25     was the Damocles sword hanging over his head.

Page 11207

 1             JUDGE DELVOIE:  Mr. Zivanovic, it is that time.  But I do want to

 2     tell you again that the witness, Mr. Seselj, is going way beyond your

 3     question, in particular, with regard to this last question of yours and

 4     the answer he gave.  Way beyond his relation -- the witness's relation

 5     with the general.  But, again, it's your time.

 6             Mr. Seselj, we'll go for the second break, 30 minutes, and we

 7     will be back at 12.45.

 8             Court adjourned.

 9                           [The witness stands down]

10                           --- Recess taken at 12.15 p.m.

11                           [The witness takes the stand]

12                           --- On resuming at 12.48 p.m.

13             JUDGE DELVOIE:  Mr. Zivanovic, you may proceed.  I think you have

14     40 minutes left.

15             MR. ZIVANOVIC:  As far as I understood, it is 45.

16             JUDGE DELVOIE:  We will not discuss five minute, Mr. Zivanovic;

17     45, it is.

18             MR. ZIVANOVIC:  Thank you.

19        Q.   [Interpretation] Mr. Seselj, could you tell us, when did you meet

20     Radovan Stojicic, Badza?

21        A.   I met Radovan Stojicic, Badza, in 1991 in Erdut.  At the time he

22     was the commander of the Territorial Defence of SBWS under the command of

23     Novi Sad Corps.  He held a training centre in Erdut.  In one period that

24     was where we sent our volunteers after we had started co-operating with

25     the JNA.  The volunteers would stay there for a few days for basic

Page 11208

 1     training and were then deployed to various sections of the front.  I once

 2     visited this place.  I was present when a group of our volunteers arrived

 3     in several buses.  I stayed there for dinner, and I stayed for the night.

 4     That was the first time in my life I met Radovan Stojicic, Badza.

 5        Q.   Do you know where he had worked before he became the commander of

 6     the SBWS Territorial Defence?

 7        A.   He worked in the Serbian police.  I think he was a commander of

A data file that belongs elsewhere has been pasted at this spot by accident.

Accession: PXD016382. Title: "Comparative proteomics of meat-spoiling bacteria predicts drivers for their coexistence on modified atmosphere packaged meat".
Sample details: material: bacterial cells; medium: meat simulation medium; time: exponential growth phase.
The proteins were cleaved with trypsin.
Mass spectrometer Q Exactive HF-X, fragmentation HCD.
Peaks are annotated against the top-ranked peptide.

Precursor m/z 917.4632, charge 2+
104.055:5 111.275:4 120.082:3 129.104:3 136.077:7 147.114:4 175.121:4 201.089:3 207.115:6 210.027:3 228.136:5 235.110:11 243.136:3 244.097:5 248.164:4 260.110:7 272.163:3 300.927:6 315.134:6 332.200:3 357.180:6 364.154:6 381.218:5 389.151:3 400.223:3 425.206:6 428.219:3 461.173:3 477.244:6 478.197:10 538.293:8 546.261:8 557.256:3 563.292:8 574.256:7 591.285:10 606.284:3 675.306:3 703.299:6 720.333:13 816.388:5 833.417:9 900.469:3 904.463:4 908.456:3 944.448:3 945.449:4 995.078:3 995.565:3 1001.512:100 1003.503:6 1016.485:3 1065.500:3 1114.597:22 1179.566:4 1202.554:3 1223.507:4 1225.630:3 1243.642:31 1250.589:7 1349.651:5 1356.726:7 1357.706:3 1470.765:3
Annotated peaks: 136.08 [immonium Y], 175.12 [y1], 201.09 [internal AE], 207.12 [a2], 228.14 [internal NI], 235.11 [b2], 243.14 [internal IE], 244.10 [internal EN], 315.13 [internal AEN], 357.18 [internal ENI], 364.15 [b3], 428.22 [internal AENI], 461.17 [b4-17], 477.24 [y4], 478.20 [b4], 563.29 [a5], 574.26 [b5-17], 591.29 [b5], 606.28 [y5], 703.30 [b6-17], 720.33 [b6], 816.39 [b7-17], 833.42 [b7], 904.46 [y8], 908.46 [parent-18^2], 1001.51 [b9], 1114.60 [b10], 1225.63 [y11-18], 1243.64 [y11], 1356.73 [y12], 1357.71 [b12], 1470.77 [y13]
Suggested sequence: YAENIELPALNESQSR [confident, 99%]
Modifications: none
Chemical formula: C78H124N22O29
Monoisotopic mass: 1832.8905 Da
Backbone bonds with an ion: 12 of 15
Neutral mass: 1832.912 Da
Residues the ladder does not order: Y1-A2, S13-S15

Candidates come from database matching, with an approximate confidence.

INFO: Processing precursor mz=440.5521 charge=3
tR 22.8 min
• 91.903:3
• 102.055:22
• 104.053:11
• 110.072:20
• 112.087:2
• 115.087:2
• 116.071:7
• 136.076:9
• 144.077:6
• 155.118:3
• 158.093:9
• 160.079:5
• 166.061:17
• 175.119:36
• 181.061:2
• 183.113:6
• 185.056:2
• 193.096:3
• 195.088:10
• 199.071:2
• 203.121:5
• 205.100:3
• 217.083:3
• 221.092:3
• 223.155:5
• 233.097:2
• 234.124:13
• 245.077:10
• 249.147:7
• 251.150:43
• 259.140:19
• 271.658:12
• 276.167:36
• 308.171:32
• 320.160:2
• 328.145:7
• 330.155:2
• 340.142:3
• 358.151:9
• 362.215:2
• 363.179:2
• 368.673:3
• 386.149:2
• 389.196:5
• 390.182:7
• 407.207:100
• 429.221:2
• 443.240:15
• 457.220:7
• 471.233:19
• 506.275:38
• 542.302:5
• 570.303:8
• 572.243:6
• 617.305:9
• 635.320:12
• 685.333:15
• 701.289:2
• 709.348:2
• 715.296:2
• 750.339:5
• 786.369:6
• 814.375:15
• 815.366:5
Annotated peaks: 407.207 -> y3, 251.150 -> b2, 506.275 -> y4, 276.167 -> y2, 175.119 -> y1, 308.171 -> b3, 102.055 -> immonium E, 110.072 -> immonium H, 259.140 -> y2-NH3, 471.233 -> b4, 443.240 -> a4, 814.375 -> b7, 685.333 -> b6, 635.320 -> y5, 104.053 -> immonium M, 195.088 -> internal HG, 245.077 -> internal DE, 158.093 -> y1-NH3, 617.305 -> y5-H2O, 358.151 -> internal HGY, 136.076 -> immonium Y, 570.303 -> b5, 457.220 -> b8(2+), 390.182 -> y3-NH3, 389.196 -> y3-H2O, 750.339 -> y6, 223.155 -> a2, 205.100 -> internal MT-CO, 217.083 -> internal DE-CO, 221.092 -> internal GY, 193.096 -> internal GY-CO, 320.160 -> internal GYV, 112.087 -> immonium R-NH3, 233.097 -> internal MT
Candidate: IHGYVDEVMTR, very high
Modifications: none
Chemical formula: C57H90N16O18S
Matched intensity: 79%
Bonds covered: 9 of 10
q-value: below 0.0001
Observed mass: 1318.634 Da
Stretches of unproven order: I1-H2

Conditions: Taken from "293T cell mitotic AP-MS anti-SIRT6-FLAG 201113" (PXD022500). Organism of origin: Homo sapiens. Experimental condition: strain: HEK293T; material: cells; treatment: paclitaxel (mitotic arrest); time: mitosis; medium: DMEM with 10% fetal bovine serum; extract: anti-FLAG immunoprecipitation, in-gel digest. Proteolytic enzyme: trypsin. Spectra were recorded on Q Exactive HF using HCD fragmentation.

8     some special unit.  He then enlisted as a volunteer.  He went to the

 9     front.  He kept his status rights in the police just like everyone else.

10     He became a prominent person there, and when he returned to Serbia, he

11     very quickly was promoted to the deputy minister.  He was a very capable

12     man.  He was courageous and later on he showed some other tendencies

13     because of which I publicly attacked him.  It's unimportant now because

14     we are discussing 1991.

15        Q.   Do you know whether at the centre in Erdut Zeljko Raznjatovic,

16     Arkan, was also present?  Did you ever have a chance to see him there as

17     well when you visited?

18        A.   Yes, he was there with his unit then, and we met at the time.  I

19     was astonished, for example, when Badza took me and some other people to

20     dinner.  Arkan's men had already had dinner and Arkan interrupted them in

21     the middle.  He commanded them to stand up and ordered them to pray,

22     which I found astonishing because in the former JNA it was unusual to

23     interrupt soldiers while eating unless an alert was given.  But he wanted

24     to boast and show that his unit was religious so he arranged this, which

25     we all found to be strange, and some of us even laughed at it.

Page 11209

 1             JUDGE DELVOIE:  Ms. Biersay.

 2             MS. BIERSAY:  I'm sorry to interrupt and this could wait until

 3     cross, but I didn't want to lose the transcript while we had it.  He said

 4     he commanded them to stand up, and it wasn't clear from the transcript

 5     who the "he" is referring to, so I wondered if we could clear it up while

 6     we were here.

 7             MR. ZIVANOVIC:  Yes, I will clarify it with the witness.

 8             JUDGE DELVOIE:  Thank you, Mr. Zivanovic.

 9             MR. ZIVANOVIC: [Interpretation]

10        Q.   When you said that he ordered them to interrupt their dinner and